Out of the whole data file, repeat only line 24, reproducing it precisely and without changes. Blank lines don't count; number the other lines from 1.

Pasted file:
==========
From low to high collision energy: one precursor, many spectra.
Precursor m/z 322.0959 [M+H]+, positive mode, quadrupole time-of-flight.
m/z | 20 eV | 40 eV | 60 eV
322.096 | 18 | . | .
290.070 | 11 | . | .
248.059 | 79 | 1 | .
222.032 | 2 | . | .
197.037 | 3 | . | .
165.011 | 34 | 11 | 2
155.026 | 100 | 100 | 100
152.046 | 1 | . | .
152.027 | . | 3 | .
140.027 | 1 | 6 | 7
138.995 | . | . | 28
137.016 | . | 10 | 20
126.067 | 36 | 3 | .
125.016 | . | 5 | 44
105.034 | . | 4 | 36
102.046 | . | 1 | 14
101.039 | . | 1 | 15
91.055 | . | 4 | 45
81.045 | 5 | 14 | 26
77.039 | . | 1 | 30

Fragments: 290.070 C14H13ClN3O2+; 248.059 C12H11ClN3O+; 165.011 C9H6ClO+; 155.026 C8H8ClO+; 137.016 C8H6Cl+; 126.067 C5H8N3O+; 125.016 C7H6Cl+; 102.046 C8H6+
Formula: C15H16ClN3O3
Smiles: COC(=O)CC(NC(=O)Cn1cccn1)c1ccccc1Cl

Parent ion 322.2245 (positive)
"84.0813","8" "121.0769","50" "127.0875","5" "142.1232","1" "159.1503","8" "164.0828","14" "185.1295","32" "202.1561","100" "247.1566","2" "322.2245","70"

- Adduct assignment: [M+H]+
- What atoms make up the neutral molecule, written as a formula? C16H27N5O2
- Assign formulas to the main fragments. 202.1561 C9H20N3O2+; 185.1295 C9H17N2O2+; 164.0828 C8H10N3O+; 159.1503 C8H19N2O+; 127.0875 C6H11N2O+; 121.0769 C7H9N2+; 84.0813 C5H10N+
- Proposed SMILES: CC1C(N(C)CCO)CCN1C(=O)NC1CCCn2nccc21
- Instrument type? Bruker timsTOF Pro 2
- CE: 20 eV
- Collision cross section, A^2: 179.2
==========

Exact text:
Fragments: 290.070 C14H13ClN3O2+; 248.059 C12H11ClN3O+; 165.011 C9H6ClO+; 155.026 C8H8ClO+; 137.016 C8H6Cl+; 126.067 C5H8N3O+; 125.016 C7H6Cl+; 102.046 C8H6+